CSR and Sustainability

A short rant about payment ‘terms’

Payment terms – and more importantly – the actual making of that payment, are where the rubber meets the road in sustainable business.

Payment on 30 days or less* is really a litmus test as to whether your company is behaving responsibly.

The inability of sustainability folks in companies to have any impact on this also shows how seriously CFOs and CPOs take them, and the company’s statements of values or principles.

The debate, and the practice, often brings to mind the old Groucho Marx quote: “Those are my principles, and if you don’t like them… well, I have others.”

I sense this area is going to become one where companies will HAVE to take action, very belatedly, as pressure grows.


As the Beach Boys falsetto noted: “Wouldn’t it be nice!”

I know 30 days is not always needed. I work with a large retailer who got in trouble for 90 day payment terms years ago.

At the time, despite media spin, those terms actually only applied to, and were agreed with, huge suppliers who were fine with them.

In these cases, it seems to me that’s OK. That same company today though, requires one to push one’s contacts in that business hard, to make themselves unpopular with finance colleagues to get payments made on 60 days or less.

Thinking of our business, Innovation Forum, at around a million pounds a year turnover we’re not even a minnow to these large companies. Perhaps an amoeba in terms of size. So perhaps we do, in some ways, represent the classic SME supplier to many of them.

We’ve found many large companies, who sign up to come to our sustainability conferences or buy our training, contract publishing, research or advisory services, can take up to 150 days to pay a £1000 invoice unless we push them hard. Many of these, of course, are high up in indices like the Dow Jones Sustainability Index, or have a good reputation in the sustainability world, for being progressive. Those notions don’t reach the CFO and the procurement bosses though, in many cases.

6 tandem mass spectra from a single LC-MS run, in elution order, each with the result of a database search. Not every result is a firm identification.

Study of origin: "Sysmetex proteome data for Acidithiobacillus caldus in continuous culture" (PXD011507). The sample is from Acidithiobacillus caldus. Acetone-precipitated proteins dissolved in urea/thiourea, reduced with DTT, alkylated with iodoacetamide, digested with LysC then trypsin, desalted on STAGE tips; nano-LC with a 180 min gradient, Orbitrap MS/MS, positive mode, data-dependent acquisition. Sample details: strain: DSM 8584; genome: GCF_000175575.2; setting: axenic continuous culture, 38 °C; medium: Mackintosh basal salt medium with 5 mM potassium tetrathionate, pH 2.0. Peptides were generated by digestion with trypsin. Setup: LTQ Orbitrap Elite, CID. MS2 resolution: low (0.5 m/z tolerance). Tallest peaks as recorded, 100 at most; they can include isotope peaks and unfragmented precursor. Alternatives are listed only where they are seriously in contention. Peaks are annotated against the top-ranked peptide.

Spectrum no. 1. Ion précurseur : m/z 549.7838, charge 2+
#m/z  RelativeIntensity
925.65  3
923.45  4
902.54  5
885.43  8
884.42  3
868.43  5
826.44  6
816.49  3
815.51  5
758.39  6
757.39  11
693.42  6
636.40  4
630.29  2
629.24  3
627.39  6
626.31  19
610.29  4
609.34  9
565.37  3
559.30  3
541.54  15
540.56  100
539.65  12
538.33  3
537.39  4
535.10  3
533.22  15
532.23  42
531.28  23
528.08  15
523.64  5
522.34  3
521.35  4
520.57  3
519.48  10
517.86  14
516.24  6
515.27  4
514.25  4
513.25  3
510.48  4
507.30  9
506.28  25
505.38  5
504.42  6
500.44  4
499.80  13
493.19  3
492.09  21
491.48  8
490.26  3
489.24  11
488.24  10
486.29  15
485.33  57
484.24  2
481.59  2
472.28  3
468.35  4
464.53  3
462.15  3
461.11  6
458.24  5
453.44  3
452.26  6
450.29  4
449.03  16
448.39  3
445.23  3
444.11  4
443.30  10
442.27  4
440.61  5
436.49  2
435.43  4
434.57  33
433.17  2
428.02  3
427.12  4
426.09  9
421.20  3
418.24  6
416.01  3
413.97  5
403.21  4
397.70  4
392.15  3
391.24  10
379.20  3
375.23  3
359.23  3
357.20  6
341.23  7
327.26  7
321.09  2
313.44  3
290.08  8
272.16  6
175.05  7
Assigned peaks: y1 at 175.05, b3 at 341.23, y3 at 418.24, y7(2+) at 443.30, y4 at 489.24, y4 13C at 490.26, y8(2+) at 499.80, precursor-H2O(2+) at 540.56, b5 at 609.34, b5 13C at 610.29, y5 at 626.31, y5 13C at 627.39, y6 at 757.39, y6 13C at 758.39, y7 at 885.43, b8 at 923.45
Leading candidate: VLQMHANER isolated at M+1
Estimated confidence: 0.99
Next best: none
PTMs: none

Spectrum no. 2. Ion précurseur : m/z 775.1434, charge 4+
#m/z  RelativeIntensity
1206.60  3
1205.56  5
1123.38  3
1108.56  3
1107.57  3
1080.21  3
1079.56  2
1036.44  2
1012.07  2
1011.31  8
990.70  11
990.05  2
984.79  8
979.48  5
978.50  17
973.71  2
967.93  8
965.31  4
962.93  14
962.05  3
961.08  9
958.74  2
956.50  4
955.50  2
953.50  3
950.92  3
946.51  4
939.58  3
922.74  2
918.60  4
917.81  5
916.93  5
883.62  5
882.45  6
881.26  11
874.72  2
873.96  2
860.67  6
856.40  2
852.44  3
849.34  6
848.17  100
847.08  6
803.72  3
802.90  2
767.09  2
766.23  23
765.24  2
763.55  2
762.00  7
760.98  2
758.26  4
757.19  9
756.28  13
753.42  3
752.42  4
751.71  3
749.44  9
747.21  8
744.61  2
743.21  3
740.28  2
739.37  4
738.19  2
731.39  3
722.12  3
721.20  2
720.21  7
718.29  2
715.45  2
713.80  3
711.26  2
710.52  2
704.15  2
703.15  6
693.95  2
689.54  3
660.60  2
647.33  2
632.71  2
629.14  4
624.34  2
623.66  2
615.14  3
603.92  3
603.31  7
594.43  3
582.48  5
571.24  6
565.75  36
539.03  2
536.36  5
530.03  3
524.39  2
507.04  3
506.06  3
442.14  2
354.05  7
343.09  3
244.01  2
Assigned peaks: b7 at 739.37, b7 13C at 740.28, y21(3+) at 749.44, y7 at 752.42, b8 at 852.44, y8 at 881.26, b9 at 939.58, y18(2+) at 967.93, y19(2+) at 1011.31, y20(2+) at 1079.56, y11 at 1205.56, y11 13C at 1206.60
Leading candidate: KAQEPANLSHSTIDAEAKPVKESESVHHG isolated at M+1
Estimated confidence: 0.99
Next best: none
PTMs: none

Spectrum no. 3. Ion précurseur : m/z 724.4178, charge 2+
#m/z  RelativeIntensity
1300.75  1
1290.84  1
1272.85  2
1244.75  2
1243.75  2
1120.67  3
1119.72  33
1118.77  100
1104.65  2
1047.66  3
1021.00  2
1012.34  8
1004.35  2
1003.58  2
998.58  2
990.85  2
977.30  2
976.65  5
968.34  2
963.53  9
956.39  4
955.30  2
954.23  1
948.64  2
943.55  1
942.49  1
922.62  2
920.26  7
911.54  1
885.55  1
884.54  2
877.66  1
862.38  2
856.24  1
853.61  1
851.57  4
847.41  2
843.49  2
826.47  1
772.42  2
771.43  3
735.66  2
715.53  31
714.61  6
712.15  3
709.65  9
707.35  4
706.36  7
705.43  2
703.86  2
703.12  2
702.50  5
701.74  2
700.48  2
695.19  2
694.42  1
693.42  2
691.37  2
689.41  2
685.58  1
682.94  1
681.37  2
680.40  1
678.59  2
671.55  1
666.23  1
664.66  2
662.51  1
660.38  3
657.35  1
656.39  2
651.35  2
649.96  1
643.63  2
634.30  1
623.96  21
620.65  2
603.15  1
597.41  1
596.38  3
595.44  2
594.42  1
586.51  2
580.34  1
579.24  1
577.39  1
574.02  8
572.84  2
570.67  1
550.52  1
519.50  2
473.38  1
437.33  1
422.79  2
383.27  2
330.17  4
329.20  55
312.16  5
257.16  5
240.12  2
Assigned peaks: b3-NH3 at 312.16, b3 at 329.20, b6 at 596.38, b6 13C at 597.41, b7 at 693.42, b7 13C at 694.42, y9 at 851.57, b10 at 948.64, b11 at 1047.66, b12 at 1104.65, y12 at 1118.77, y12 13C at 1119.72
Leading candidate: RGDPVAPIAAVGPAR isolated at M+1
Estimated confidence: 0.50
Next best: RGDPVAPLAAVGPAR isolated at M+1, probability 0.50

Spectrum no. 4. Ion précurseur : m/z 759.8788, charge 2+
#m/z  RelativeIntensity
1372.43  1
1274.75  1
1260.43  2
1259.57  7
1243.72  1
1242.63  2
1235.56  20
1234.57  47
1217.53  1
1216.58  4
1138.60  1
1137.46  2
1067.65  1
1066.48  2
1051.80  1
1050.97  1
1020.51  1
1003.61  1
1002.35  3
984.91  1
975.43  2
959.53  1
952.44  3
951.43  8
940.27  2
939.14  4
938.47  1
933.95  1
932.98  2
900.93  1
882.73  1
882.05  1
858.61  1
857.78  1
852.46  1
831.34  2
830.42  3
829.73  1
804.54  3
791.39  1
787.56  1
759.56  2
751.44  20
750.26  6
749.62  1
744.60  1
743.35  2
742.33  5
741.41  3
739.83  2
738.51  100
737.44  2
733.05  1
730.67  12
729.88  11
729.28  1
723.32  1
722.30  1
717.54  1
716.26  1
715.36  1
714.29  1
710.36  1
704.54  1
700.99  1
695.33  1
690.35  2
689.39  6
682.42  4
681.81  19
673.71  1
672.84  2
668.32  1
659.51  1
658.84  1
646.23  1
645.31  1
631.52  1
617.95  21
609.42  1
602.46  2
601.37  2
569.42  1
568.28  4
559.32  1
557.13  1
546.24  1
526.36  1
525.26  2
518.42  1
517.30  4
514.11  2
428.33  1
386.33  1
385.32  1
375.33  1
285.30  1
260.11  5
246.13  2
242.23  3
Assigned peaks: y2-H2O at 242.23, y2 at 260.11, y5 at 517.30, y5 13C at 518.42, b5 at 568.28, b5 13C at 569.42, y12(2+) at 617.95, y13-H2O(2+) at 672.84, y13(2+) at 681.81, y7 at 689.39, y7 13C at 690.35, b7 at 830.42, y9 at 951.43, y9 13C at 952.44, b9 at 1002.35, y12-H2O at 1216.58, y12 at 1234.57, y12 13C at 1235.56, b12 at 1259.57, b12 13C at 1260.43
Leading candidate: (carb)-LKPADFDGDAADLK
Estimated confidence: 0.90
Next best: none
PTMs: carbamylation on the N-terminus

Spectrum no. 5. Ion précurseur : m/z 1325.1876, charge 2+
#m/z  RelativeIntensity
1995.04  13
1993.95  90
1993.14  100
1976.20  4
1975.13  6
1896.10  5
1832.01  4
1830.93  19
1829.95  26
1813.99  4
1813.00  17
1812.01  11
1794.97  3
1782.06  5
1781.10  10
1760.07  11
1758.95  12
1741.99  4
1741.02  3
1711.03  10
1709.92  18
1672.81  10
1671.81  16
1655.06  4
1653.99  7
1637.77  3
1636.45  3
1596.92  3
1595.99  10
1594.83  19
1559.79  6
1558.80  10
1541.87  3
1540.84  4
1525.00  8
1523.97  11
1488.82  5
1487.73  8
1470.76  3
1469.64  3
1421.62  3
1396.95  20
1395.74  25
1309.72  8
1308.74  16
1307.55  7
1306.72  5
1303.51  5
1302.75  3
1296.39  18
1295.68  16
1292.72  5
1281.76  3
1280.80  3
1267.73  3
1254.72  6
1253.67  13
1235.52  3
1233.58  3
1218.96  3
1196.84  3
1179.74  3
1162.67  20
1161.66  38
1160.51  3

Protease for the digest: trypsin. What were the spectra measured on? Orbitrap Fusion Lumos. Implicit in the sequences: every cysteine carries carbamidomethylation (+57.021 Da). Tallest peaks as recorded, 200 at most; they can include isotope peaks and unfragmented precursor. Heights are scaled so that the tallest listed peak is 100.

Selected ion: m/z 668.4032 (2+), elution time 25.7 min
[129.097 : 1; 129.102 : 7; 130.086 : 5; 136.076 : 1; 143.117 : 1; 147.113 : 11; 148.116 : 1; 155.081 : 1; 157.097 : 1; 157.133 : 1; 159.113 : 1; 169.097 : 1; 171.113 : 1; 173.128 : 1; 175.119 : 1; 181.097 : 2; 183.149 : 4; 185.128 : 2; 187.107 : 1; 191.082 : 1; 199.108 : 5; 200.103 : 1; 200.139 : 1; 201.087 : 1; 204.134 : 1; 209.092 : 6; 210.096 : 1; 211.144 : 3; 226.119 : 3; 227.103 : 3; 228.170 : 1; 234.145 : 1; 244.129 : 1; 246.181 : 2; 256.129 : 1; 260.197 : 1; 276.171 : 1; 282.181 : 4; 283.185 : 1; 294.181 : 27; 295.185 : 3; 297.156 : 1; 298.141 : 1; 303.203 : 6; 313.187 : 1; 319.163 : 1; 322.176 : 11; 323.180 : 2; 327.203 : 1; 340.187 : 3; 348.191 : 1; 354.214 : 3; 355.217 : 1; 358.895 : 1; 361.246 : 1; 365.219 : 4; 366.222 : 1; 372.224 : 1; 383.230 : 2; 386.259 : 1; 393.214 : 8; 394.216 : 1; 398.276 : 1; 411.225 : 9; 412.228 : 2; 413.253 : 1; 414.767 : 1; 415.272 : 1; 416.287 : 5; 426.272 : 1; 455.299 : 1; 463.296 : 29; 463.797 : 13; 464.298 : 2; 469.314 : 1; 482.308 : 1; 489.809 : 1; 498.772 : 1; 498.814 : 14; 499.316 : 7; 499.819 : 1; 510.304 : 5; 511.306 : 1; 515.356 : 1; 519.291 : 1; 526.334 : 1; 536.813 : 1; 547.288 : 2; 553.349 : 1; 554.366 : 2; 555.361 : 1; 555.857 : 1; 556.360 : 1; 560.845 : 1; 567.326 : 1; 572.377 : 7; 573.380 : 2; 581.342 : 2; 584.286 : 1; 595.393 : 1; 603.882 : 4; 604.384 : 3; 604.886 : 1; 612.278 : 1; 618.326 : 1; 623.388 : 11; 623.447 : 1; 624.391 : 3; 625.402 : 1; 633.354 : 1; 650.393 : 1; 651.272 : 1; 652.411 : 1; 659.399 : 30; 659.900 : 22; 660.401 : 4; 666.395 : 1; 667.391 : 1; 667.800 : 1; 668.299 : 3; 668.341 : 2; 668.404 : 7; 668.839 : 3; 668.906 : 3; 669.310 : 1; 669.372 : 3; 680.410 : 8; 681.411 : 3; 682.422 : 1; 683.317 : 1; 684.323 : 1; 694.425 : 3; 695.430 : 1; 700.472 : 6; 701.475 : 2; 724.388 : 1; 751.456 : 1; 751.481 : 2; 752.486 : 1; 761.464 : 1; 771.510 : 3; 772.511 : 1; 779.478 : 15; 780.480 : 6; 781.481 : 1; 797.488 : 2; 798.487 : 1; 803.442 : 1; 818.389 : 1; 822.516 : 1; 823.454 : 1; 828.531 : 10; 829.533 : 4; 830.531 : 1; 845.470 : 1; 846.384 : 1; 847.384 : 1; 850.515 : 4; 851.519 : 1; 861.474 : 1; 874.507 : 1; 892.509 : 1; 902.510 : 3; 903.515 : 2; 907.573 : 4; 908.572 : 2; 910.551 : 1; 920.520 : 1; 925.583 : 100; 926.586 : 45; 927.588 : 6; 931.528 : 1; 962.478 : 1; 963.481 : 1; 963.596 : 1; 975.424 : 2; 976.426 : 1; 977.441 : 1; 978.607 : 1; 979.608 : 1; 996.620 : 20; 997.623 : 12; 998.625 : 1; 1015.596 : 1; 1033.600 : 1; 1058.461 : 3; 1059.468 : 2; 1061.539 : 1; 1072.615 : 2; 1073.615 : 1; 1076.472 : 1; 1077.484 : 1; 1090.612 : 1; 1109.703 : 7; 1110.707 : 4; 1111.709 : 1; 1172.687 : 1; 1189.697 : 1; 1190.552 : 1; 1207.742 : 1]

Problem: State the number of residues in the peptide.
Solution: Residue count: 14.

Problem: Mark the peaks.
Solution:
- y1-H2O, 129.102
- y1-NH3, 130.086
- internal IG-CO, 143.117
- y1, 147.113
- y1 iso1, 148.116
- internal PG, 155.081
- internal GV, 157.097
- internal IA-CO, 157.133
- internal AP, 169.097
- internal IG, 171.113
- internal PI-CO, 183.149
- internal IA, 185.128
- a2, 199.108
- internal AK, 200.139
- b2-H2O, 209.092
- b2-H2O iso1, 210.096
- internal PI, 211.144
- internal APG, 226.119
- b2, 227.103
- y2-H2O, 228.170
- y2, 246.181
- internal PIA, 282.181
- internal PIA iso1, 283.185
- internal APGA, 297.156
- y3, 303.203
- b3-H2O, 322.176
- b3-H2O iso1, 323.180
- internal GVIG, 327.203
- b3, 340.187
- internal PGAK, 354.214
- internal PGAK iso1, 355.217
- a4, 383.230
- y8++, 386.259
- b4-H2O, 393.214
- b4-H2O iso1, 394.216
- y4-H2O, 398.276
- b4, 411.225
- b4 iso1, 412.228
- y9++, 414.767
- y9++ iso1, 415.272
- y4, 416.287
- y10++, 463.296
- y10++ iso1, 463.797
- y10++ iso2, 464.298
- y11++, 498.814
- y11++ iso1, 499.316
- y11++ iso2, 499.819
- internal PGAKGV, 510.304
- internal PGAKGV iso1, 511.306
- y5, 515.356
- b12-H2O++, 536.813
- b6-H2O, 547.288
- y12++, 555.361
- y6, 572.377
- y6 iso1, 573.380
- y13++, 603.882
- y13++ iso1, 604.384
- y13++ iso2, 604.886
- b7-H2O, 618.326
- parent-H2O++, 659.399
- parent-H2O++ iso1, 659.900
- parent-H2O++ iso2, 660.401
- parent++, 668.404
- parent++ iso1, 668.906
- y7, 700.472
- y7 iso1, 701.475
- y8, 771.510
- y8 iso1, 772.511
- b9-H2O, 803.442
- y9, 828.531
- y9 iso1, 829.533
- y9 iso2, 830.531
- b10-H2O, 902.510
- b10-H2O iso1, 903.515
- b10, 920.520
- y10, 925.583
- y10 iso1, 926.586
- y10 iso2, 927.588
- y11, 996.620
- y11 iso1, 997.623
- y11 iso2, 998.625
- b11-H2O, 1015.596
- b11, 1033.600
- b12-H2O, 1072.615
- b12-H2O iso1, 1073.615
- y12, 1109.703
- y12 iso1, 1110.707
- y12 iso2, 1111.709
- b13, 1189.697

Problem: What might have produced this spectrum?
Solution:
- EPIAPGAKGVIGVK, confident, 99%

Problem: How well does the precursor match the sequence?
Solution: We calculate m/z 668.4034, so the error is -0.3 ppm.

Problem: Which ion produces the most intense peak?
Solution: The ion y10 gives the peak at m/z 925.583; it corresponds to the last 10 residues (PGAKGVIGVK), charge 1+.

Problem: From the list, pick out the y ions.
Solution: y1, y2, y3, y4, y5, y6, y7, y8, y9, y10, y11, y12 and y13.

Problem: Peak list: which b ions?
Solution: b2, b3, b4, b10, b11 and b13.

In our case, we’re lucky. We have thousands of small transactions per year with these companies, via credit cards, and more than half our income can be billed in advance and paid to us. Others are not so lucky. A good friend of mine, who runs a £2 million turnover company, is currently owed more than £400,000 by companies who are 90 days or more late in paying. Luckily, he is used to it, and will survive.

Others are not so fortunate, particularly in emerging markets, where the odd bridging loan or short term finance deal is harder to come by, costs a fortune, or simply does not exist.

Since I started running small businesses in the sustainability world, then called CSR, back in 2001, this issue has been on the agenda. I do feel now though, that companies have pushed it too far. Many have become too ‘clever’, Ryanair style, at making life difficult for customers for unethical financial reasons. One method we see a lot is not accepting an invoice for 30-60 days, using lots of dumb forms as a barrier and mysterious incomprehensible emails about ‘procurement systems’ which involve processes that need ‘approval’ and take 60 days to work.

With the news this week about Tesco, and the UK’s Serious Fraud Office finally seeming to grow a pair, and look into their (hopefully now defunct) business practices with suppliers, I can’t help feel like uttering that classic line of “this is an issue whose time has come” for something to be done about it.

Some will be rubbing their hands at this opportunity for more certification. I can see an “ethical payer” badge being developed by someone for companies to sign up, be ‘audited’ against, and pay for. That won’t work. It’s failed in most other areas of ethics to go mainstream, and it won’t work here.

Change in these sorts of areas only really happens when a few scalps are held up (see anti-corruption, at least in the US, as an example) and the media does their job and backs the right thing. Then, and only then, do we see a cultural change take hold, as the most egregious and unethical practices somehow become “not the way we do things around here.”

I raise a glass to that year (it won’t be a ‘day’) and fervently hope that will be 2016, or at least, 2017.


*I also would accept there are times that cashflow needs to be managed by small companies, and others, and so compromises need to, and can be reached, in consultation with the supplier. If that’s handled in a way that keeps everyone happy, that’s fine.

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